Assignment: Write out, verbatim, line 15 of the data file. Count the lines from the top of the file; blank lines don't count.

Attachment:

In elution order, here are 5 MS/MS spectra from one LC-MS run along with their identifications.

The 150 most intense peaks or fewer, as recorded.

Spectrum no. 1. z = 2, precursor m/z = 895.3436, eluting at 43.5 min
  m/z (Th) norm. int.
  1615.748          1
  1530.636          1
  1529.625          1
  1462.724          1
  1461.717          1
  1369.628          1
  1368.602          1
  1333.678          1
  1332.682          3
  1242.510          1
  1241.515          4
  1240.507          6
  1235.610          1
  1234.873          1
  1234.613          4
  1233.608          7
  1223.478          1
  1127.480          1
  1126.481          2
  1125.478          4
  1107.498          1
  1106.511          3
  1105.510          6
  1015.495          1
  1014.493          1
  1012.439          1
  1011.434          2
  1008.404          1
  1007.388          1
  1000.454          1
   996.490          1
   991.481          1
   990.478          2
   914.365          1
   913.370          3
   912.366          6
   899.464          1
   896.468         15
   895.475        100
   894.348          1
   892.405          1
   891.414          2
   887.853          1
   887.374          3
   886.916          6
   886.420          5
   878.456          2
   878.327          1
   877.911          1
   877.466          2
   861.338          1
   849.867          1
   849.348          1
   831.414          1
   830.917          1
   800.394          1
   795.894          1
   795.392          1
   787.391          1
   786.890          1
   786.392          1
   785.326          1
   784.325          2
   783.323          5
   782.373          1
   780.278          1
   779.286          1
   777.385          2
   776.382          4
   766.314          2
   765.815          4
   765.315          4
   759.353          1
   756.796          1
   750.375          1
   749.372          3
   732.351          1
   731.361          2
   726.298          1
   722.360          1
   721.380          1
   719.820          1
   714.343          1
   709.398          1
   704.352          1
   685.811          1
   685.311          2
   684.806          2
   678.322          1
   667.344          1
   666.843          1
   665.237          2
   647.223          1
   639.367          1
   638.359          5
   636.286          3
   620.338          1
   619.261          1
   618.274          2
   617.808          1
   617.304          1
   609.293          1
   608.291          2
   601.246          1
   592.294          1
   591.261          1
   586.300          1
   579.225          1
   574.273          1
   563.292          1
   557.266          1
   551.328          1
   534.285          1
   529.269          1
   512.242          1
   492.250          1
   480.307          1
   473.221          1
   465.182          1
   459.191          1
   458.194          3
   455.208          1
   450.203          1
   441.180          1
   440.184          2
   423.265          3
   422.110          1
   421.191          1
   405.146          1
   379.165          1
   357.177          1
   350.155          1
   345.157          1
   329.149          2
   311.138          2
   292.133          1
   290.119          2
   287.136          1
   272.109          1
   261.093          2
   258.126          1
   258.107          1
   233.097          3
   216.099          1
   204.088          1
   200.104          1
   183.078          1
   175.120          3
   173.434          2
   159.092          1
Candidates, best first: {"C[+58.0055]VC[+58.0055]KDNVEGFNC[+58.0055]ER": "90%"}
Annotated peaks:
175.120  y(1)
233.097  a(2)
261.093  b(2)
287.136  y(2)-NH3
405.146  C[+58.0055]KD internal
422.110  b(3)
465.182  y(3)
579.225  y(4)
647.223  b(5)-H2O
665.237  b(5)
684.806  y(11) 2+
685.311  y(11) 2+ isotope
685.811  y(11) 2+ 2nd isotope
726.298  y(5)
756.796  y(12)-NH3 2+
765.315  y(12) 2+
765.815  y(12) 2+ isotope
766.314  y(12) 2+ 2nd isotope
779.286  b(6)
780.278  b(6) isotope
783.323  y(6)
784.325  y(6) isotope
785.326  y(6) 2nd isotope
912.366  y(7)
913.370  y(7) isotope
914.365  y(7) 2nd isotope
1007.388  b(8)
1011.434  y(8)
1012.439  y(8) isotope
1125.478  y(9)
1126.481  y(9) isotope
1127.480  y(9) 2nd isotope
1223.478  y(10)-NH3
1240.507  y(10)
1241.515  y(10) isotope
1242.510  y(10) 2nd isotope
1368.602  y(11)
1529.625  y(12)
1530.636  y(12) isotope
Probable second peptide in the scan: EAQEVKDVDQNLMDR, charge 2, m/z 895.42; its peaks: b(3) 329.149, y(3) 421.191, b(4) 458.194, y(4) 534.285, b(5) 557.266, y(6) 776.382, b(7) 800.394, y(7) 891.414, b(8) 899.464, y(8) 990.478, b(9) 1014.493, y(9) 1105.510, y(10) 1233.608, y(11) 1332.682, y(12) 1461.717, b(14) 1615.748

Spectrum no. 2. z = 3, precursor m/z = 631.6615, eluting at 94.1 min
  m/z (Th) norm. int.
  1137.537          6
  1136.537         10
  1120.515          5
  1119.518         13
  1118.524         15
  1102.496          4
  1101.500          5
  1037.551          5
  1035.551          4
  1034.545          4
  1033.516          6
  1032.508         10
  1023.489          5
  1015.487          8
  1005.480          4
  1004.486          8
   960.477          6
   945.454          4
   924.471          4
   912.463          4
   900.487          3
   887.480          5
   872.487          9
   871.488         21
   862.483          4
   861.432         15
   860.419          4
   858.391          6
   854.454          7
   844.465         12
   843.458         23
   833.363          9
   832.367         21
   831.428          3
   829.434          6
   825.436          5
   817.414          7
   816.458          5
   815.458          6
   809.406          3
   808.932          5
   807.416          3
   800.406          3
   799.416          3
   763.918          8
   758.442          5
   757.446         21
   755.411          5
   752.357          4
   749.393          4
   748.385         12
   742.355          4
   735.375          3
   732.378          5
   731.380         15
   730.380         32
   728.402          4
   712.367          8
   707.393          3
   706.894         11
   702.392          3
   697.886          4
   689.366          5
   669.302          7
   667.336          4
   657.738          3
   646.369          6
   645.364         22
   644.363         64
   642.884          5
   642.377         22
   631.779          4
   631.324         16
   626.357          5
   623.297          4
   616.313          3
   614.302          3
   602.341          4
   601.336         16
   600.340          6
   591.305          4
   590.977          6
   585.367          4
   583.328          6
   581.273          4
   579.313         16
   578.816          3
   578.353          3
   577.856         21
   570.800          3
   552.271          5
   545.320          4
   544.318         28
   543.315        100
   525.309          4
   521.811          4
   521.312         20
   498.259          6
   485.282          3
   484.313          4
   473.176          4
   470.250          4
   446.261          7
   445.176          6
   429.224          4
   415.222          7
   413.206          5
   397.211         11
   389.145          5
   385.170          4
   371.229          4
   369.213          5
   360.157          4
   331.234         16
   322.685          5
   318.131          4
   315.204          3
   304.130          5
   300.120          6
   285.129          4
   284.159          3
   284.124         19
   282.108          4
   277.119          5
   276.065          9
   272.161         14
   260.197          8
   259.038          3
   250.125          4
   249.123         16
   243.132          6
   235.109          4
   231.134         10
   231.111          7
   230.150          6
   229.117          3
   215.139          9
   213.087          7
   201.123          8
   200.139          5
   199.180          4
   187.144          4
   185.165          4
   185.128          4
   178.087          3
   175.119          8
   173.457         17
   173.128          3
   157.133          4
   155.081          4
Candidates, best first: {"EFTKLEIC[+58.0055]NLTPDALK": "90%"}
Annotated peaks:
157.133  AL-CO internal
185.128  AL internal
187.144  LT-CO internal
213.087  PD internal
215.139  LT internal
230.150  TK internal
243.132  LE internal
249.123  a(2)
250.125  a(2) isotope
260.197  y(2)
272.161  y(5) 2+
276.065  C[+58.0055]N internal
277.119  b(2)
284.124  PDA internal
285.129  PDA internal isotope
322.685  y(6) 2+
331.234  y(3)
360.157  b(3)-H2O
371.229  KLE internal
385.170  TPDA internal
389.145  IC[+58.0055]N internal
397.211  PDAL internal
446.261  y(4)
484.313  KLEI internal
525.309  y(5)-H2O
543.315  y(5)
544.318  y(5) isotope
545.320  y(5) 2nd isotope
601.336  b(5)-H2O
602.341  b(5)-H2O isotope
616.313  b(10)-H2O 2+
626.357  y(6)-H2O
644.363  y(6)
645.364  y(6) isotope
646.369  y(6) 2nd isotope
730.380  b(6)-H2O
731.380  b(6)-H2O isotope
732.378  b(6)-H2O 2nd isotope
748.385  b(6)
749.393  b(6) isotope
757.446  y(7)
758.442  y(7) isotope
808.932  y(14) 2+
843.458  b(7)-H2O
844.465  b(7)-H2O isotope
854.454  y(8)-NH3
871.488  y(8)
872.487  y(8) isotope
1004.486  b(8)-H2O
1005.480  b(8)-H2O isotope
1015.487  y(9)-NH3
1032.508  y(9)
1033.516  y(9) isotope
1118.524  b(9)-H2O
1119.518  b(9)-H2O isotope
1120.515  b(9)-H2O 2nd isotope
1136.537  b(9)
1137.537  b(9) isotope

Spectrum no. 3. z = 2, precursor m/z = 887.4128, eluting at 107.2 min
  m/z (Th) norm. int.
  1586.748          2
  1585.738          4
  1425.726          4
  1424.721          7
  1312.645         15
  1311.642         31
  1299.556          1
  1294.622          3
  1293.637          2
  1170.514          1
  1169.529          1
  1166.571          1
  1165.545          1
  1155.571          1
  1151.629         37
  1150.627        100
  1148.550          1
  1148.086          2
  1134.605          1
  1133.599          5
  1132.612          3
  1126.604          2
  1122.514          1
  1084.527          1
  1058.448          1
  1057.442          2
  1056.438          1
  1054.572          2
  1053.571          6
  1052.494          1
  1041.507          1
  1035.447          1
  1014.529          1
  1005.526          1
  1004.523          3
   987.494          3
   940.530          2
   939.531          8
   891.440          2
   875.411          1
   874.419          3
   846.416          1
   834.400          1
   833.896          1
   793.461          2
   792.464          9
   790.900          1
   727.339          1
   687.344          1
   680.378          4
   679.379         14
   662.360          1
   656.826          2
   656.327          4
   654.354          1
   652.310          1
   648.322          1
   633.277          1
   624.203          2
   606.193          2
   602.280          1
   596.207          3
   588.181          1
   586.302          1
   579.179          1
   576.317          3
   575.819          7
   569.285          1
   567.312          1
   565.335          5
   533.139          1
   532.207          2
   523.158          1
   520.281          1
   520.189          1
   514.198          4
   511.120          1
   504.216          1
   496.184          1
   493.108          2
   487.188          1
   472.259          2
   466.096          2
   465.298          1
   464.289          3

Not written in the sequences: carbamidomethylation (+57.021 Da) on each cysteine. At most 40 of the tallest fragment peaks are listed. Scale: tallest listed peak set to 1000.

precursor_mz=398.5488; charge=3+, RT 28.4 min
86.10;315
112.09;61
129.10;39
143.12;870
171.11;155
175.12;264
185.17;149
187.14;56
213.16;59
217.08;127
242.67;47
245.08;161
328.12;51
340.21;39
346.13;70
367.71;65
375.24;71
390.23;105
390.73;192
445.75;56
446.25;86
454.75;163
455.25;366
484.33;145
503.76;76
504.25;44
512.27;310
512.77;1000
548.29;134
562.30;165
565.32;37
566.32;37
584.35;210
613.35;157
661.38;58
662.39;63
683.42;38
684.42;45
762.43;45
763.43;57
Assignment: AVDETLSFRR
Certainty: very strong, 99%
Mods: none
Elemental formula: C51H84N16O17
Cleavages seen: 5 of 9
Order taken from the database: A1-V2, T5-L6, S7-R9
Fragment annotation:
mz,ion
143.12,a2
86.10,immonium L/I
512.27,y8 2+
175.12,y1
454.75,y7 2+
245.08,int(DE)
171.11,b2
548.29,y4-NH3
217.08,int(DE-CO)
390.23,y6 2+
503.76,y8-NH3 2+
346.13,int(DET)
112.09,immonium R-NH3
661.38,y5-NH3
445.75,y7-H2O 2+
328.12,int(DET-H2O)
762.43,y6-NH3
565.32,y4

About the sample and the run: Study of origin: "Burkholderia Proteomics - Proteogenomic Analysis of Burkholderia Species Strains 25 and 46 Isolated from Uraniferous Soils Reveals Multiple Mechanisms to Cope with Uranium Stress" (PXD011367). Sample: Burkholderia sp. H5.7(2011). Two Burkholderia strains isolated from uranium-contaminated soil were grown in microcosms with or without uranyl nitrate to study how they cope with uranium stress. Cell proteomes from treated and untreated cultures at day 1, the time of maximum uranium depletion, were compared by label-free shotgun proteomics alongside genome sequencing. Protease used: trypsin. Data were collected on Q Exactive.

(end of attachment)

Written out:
  1241.515          4